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Cal Poly students and faculty collaborate on a new, interactive audio play and virtual dance concert 

click to enlarge GIMME SHELTER Co-written by its seven cast members, Shelter, a new audio play, is described as a collection of autobiographical stories, monologues, and poems presented in a unique, interactive format. For example, the cast will often invite listeners to move through their own living space just as they themselves are.

Images Courtesy Of Christy Chand

GIMME SHELTER Co-written by its seven cast members, Shelter, a new audio play, is described as a collection of autobiographical stories, monologues, and poems presented in a unique, interactive format. For example, the cast will often invite listeners to move through their own living space just as they themselves are.

"We may ask you to walk around with us and dream with us. So, if you are in a house, home, or shelter and are able to participate, please do," co-writer and cast member Bella Ramirez says during the opening scene of Shelter, a new original audio play produced by Cal Poly's Theatre and Dance Department.

Co-written by its seven cast members, this collection of autobiographical stories, monologues, and poems is presented in a distinctive, interactive format. For example, the cast of students will often invite listeners to "move through their living space from room to room, take a seat at the kitchen table or on the edge of the bed, and gaze out their windows," director Karin Hendricks-Bolen explained.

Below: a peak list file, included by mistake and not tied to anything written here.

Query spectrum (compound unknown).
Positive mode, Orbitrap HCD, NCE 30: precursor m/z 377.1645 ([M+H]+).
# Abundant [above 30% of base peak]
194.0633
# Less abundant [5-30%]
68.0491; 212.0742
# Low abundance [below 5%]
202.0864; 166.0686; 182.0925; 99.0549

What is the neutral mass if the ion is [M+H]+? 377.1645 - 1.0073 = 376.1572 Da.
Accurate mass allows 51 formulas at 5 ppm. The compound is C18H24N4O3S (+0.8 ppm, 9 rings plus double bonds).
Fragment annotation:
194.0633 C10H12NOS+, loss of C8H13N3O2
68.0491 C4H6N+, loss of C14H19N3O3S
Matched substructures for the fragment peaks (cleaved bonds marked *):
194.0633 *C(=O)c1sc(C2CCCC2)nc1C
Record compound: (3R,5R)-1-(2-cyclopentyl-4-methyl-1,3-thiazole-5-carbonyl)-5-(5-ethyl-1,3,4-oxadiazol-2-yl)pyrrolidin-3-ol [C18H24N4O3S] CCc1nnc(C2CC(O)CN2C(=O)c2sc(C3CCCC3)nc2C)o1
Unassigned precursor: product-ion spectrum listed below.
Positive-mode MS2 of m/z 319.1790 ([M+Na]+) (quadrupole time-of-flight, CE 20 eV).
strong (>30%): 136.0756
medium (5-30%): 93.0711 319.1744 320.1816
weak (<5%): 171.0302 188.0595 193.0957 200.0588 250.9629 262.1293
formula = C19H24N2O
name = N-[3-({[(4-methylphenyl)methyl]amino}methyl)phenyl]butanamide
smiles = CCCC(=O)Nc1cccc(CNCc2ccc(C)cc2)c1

"Due to COVID-19, many of us are spending much more of our lives in our homes, sheltering in place by working or attending classes from our bedrooms, kitchens, and living rooms. Our relationship with our home is deeper and more complex than ever before," she said. "I was inspired to investigate the complicated and rich connection to 'home' and to provide an opportunity for our students to write and tell their unique stories that are especially timely as we shelter at home."

Hendricks-Bolen began developing the concept for Shelter last summer, not long after the department had already laid out plans for its next in-person season, in hopes it would be safe again for audiences to congregate for live performances in the fall.